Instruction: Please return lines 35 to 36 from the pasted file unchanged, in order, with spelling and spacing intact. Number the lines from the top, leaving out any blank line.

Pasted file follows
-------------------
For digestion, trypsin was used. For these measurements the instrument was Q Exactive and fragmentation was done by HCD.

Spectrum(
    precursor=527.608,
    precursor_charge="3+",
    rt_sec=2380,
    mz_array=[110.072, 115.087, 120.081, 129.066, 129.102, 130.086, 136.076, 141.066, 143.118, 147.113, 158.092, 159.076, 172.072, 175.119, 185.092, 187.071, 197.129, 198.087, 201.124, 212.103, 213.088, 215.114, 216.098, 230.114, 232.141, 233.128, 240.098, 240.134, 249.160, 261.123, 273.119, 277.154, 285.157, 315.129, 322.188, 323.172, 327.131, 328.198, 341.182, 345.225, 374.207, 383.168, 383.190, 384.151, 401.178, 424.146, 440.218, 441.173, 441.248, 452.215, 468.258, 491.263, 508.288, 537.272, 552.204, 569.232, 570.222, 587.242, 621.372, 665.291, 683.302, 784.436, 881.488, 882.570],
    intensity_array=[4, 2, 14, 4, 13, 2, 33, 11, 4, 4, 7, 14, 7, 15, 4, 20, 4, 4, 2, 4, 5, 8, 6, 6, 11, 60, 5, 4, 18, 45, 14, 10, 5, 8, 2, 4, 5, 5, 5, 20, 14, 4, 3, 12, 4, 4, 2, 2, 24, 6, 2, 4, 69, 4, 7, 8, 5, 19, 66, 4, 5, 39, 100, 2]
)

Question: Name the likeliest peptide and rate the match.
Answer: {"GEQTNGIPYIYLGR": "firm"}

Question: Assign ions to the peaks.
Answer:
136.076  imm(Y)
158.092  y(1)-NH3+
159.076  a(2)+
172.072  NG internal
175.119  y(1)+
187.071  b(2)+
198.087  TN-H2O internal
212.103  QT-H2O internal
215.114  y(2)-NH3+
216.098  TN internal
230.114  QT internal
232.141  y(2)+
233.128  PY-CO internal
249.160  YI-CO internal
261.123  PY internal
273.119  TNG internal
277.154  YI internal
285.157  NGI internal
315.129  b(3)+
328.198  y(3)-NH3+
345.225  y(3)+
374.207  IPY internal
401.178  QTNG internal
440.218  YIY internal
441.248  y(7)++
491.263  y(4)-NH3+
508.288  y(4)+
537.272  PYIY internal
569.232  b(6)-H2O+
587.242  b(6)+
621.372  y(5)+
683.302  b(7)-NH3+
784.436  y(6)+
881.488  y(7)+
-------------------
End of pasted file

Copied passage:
401.178  QTNG internal
440.218  YIY internal